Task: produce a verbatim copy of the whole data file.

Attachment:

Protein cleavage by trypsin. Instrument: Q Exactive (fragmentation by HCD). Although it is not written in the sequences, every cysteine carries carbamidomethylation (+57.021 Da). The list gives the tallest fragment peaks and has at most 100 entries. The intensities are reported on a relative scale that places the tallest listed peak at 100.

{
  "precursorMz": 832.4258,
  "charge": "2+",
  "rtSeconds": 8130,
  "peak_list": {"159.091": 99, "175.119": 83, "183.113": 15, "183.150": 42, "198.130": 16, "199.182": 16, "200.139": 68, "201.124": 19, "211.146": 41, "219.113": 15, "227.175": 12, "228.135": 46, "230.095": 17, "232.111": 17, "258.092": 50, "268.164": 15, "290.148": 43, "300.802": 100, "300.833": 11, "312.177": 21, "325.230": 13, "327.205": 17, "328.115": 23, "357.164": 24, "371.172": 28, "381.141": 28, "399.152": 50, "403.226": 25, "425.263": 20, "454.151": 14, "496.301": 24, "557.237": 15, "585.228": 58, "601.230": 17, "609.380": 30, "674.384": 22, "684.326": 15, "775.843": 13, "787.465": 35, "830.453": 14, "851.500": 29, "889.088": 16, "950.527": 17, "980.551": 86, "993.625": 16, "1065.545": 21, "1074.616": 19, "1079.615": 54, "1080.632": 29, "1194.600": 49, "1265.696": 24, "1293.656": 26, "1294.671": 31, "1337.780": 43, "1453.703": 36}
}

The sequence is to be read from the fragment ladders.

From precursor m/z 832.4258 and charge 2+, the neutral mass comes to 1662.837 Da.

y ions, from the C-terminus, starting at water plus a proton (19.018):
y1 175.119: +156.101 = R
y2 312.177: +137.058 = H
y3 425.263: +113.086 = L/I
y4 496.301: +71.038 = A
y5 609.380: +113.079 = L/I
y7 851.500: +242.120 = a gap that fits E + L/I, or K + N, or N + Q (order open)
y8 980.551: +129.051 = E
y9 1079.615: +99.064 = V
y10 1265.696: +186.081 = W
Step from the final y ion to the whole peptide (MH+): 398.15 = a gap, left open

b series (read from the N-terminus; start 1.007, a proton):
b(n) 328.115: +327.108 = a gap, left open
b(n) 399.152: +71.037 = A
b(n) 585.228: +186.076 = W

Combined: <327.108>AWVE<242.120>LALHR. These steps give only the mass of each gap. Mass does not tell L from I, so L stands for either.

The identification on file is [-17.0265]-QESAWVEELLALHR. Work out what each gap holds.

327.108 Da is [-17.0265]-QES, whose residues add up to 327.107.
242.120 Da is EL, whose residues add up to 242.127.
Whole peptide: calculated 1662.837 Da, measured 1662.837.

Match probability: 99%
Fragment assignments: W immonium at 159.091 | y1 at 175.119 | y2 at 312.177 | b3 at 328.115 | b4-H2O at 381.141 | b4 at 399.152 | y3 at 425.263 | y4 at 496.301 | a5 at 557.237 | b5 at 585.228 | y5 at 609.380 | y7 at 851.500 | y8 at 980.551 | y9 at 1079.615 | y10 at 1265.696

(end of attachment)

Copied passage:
Protein cleavage by trypsin. Instrument: Q Exactive (fragmentation by HCD). Although it is not written in the sequences, every cysteine carries carbamidomethylation (+57.021 Da). The list gives the tallest fragment peaks and has at most 100 entries. The intensities are reported on a relative scale that places the tallest listed peak at 100.

{
  "precursorMz": 832.4258,
  "charge": "2+",
  "rtSeconds": 8130,
  "peak_list": {"159.091": 99, "175.119": 83, "183.113": 15, "183.150": 42, "198.130": 16, "199.182": 16, "200.139": 68, "201.124": 19, "211.146": 41, "219.113": 15, "227.175": 12, "228.135": 46, "230.095": 17, "232.111": 17, "258.092": 50, "268.164": 15, "290.148": 43, "300.802": 100, "300.833": 11, "312.177": 21, "325.230": 13, "327.205": 17, "328.115": 23, "357.164": 24, "371.172": 28, "381.141": 28, "399.152": 50, "403.226": 25, "425.263": 20, "454.151": 14, "496.301": 24, "557.237": 15, "585.228": 58, "601.230": 17, "609.380": 30, "674.384": 22, "684.326": 15, "775.843": 13, "787.465": 35, "830.453": 14, "851.500": 29, "889.088": 16, "950.527": 17, "980.551": 86, "993.625": 16, "1065.545": 21, "1074.616": 19, "1079.615": 54, "1080.632": 29, "1194.600": 49, "1265.696": 24, "1293.656": 26, "1294.671": 31, "1337.780": 43, "1453.703": 36}
}

The sequence is to be read from the fragment ladders.

From precursor m/z 832.4258 and charge 2+, the neutral mass comes to 1662.837 Da.

y ions, from the C-terminus, starting at water plus a proton (19.018):
y1 175.119: +156.101 = R
y2 312.177: +137.058 = H
y3 425.263: +113.086 = L/I
y4 496.301: +71.038 = A
y5 609.380: +113.079 = L/I
y7 851.500: +242.120 = a gap that fits E + L/I, or K + N, or N + Q (order open)
y8 980.551: +129.051 = E
y9 1079.615: +99.064 = V
y10 1265.696: +186.081 = W
Step from the final y ion to the whole peptide (MH+): 398.15 = a gap, left open

b series (read from the N-terminus; start 1.007, a proton):
b(n) 328.115: +327.108 = a gap, left open
b(n) 399.152: +71.037 = A
b(n) 585.228: +186.076 = W

Combined: <327.108>AWVE<242.120>LALHR. These steps give only the mass of each gap. Mass does not tell L from I, so L stands for either.

The identification on file is [-17.0265]-QESAWVEELLALHR. Work out what each gap holds.

327.108 Da is [-17.0265]-QES, whose residues add up to 327.107.
242.120 Da is EL, whose residues add up to 242.127.
Whole peptide: calculated 1662.837 Da, measured 1662.837.

Match probability: 99%
Fragment assignments: W immonium at 159.091 | y1 at 175.119 | y2 at 312.177 | b3 at 328.115 | b4-H2O at 381.141 | b4 at 399.152 | y3 at 425.263 | y4 at 496.301 | a5 at 557.237 | b5 at 585.228 | y5 at 609.380 | y7 at 851.500 | y8 at 980.551 | y9 at 1079.615 | y10 at 1265.696